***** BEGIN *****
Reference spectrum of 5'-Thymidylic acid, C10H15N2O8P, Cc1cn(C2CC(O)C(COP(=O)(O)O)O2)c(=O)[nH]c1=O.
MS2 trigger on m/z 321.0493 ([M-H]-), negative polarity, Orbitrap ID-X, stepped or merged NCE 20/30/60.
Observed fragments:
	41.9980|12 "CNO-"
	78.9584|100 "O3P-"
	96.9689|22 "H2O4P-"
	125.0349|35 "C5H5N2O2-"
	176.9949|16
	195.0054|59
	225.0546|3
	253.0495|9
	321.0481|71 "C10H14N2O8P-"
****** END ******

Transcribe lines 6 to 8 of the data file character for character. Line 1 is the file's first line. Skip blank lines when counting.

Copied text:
	96.9689|22 "H2O4P-"
	125.0349|35 "C5H5N2O2-"
	176.9949|16